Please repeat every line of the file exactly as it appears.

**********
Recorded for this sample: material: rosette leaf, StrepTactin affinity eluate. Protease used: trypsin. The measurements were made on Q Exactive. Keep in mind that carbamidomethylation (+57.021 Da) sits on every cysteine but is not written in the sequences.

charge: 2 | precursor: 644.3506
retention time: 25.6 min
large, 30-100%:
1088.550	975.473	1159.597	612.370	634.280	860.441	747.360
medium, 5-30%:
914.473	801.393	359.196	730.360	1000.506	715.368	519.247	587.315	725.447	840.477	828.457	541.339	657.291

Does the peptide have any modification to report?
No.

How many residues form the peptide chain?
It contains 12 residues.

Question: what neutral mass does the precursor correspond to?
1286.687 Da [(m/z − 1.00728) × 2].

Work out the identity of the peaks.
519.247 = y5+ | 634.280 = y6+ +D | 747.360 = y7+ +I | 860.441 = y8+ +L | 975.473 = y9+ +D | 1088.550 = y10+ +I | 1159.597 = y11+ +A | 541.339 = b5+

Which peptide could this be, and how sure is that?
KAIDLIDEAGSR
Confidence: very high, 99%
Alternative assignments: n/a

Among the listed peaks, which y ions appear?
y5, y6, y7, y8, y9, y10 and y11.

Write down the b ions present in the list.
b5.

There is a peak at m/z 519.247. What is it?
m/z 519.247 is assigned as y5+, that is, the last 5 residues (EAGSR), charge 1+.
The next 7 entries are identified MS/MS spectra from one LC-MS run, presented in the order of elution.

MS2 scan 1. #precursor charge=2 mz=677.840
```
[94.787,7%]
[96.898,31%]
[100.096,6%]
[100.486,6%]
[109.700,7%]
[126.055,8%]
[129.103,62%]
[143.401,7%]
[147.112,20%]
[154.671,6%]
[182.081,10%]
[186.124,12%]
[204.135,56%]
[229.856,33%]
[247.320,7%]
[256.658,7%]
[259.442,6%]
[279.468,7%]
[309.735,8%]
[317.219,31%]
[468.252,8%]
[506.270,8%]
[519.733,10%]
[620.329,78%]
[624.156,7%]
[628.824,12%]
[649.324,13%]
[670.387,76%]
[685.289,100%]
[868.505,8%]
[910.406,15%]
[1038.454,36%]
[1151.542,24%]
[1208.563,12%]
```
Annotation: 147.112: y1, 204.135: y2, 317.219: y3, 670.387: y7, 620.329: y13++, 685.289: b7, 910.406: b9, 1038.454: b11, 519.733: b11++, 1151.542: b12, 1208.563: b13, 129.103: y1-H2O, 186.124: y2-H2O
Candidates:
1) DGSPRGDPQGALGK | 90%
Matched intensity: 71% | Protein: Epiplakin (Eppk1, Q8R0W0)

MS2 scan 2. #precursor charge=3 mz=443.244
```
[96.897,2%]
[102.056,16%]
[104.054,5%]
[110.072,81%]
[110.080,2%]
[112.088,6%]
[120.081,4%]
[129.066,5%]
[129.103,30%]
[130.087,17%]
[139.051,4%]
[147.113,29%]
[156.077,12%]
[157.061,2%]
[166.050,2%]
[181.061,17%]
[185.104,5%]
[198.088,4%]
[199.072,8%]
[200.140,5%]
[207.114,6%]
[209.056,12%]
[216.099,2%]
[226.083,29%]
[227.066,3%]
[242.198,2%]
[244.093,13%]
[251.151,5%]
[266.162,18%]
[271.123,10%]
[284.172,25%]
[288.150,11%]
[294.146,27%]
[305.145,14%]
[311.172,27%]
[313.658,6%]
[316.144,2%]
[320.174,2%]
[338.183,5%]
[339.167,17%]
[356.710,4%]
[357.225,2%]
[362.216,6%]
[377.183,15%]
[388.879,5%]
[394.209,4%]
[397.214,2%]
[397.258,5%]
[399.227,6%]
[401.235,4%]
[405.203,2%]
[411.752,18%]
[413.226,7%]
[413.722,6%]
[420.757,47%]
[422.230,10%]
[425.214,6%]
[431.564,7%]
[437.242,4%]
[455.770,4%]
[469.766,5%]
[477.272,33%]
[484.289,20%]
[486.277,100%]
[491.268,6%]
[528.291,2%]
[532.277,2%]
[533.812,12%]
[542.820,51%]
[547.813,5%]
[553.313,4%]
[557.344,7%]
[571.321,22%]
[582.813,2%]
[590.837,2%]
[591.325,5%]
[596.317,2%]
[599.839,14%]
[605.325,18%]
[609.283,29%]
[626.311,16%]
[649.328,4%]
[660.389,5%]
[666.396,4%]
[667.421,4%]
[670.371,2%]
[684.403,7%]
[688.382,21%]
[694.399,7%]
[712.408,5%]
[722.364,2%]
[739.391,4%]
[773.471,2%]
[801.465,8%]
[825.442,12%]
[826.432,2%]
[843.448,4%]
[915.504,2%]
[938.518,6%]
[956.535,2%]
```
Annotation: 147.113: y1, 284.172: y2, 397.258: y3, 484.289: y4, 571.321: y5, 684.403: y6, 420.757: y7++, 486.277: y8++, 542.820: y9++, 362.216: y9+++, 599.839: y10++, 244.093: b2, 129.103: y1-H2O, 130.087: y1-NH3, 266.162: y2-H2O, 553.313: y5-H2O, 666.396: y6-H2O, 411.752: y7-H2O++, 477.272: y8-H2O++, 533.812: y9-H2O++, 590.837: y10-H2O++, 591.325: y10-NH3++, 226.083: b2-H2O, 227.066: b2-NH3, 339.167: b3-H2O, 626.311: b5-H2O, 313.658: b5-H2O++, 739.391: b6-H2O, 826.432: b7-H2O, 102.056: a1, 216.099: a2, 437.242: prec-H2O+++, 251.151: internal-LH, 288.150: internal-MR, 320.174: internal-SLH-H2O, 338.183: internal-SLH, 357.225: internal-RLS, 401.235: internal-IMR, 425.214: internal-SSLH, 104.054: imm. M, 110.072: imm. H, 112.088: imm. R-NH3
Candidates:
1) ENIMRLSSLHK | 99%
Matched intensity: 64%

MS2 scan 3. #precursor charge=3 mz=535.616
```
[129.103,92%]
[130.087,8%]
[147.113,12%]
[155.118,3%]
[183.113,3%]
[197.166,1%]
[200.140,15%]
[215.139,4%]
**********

Recorded for this sample: material: rosette leaf, StrepTactin affinity eluate. Protease used: trypsin. The measurements were made on Q Exactive. Keep in mind that carbamidomethylation (+57.021 Da) sits on every cysteine but is not written in the sequences.

charge: 2 | precursor: 644.3506
retention time: 25.6 min
large, 30-100%:
1088.550	975.473	1159.597	612.370	634.280	860.441	747.360
medium, 5-30%:
914.473	801.393	359.196	730.360	1000.506	715.368	519.247	587.315	725.447	840.477	828.457	541.339	657.291

Does the peptide have any modification to report?
No.

How many residues form the peptide chain?
It contains 12 residues.

Question: what neutral mass does the precursor correspond to?
1286.687 Da [(m/z − 1.00728) × 2].

Work out the identity of the peaks.
519.247 = y5+ | 634.280 = y6+ +D | 747.360 = y7+ +I | 860.441 = y8+ +L | 975.473 = y9+ +D | 1088.550 = y10+ +I | 1159.597 = y11+ +A | 541.339 = b5+

Which peptide could this be, and how sure is that?
KAIDLIDEAGSR
Confidence: very high, 99%
Alternative assignments: n/a

Among the listed peaks, which y ions appear?
y5, y6, y7, y8, y9, y10 and y11.

Write down the b ions present in the list.
b5.

There is a peak at m/z 519.247. What is it?
m/z 519.247 is assigned as y5+, that is, the last 5 residues (EAGSR), charge 1+.
The next 7 entries are identified MS/MS spectra from one LC-MS run, presented in the order of elution.

MS2 scan 1. #precursor charge=2 mz=677.840
```
[94.787,7%]
[96.898,31%]
[100.096,6%]
[100.486,6%]
[109.700,7%]
[126.055,8%]
[129.103,62%]
[143.401,7%]
[147.112,20%]
[154.671,6%]
[182.081,10%]
[186.124,12%]
[204.135,56%]
[229.856,33%]
[247.320,7%]
[256.658,7%]
[259.442,6%]
[279.468,7%]
[309.735,8%]
[317.219,31%]
[468.252,8%]
[506.270,8%]
[519.733,10%]
[620.329,78%]
[624.156,7%]
[628.824,12%]
[649.324,13%]
[670.387,76%]
[685.289,100%]
[868.505,8%]
[910.406,15%]
[1038.454,36%]
[1151.542,24%]
[1208.563,12%]
```
Annotation: 147.112: y1, 204.135: y2, 317.219: y3, 670.387: y7, 620.329: y13++, 685.289: b7, 910.406: b9, 1038.454: b11, 519.733: b11++, 1151.542: b12, 1208.563: b13, 129.103: y1-H2O, 186.124: y2-H2O
Candidates:
1) DGSPRGDPQGALGK | 90%
Matched intensity: 71% | Protein: Epiplakin (Eppk1, Q8R0W0)

MS2 scan 2. #precursor charge=3 mz=443.244
```
[96.897,2%]
[102.056,16%]
[104.054,5%]
[110.072,81%]
[110.080,2%]
[112.088,6%]
[120.081,4%]
[129.066,5%]
[129.103,30%]
[130.087,17%]
[139.051,4%]
[147.113,29%]
[156.077,12%]
[157.061,2%]
[166.050,2%]
[181.061,17%]
[185.104,5%]
[198.088,4%]
[199.072,8%]
[200.140,5%]
[207.114,6%]
[209.056,12%]
[216.099,2%]
[226.083,29%]
[227.066,3%]
[242.198,2%]
[244.093,13%]
[251.151,5%]
[266.162,18%]
[271.123,10%]
[284.172,25%]
[288.150,11%]
[294.146,27%]
[305.145,14%]
[311.172,27%]
[313.658,6%]
[316.144,2%]
[320.174,2%]
[338.183,5%]
[339.167,17%]
[356.710,4%]
[357.225,2%]
[362.216,6%]
[377.183,15%]
[388.879,5%]
[394.209,4%]
[397.214,2%]
[397.258,5%]
[399.227,6%]
[401.235,4%]
[405.203,2%]
[411.752,18%]
[413.226,7%]
[413.722,6%]
[420.757,47%]
[422.230,10%]
[425.214,6%]
[431.564,7%]
[437.242,4%]
[455.770,4%]
[469.766,5%]
[477.272,33%]
[484.289,20%]
[486.277,100%]
[491.268,6%]
[528.291,2%]
[532.277,2%]
[533.812,12%]
[542.820,51%]
[547.813,5%]
[553.313,4%]
[557.344,7%]
[571.321,22%]
[582.813,2%]
[590.837,2%]
[591.325,5%]
[596.317,2%]
[599.839,14%]
[605.325,18%]
[609.283,29%]
[626.311,16%]
[649.328,4%]
[660.389,5%]
[666.396,4%]
[667.421,4%]
[670.371,2%]
[684.403,7%]
[688.382,21%]
[694.399,7%]
[712.408,5%]
[722.364,2%]
[739.391,4%]
[773.471,2%]
[801.465,8%]
[825.442,12%]
[826.432,2%]
[843.448,4%]
[915.504,2%]
[938.518,6%]
[956.535,2%]
```
Annotation: 147.113: y1, 284.172: y2, 397.258: y3, 484.289: y4, 571.321: y5, 684.403: y6, 420.757: y7++, 486.277: y8++, 542.820: y9++, 362.216: y9+++, 599.839: y10++, 244.093: b2, 129.103: y1-H2O, 130.087: y1-NH3, 266.162: y2-H2O, 553.313: y5-H2O, 666.396: y6-H2O, 411.752: y7-H2O++, 477.272: y8-H2O++, 533.812: y9-H2O++, 590.837: y10-H2O++, 591.325: y10-NH3++, 226.083: b2-H2O, 227.066: b2-NH3, 339.167: b3-H2O, 626.311: b5-H2O, 313.658: b5-H2O++, 739.391: b6-H2O, 826.432: b7-H2O, 102.056: a1, 216.099: a2, 437.242: prec-H2O+++, 251.151: internal-LH, 288.150: internal-MR, 320.174: internal-SLH-H2O, 338.183: internal-SLH, 357.225: internal-RLS, 401.235: internal-IMR, 425.214: internal-SSLH, 104.054: imm. M, 110.072: imm. H, 112.088: imm. R-NH3
Candidates:
1) ENIMRLSSLHK | 99%
Matched intensity: 64%

MS2 scan 3. #precursor charge=3 mz=535.616
```
[129.103,92%]
[130.087,8%]
[147.113,12%]
[155.118,3%]
[183.113,3%]
[197.166,1%]
[200.140,15%]
[215.139,4%]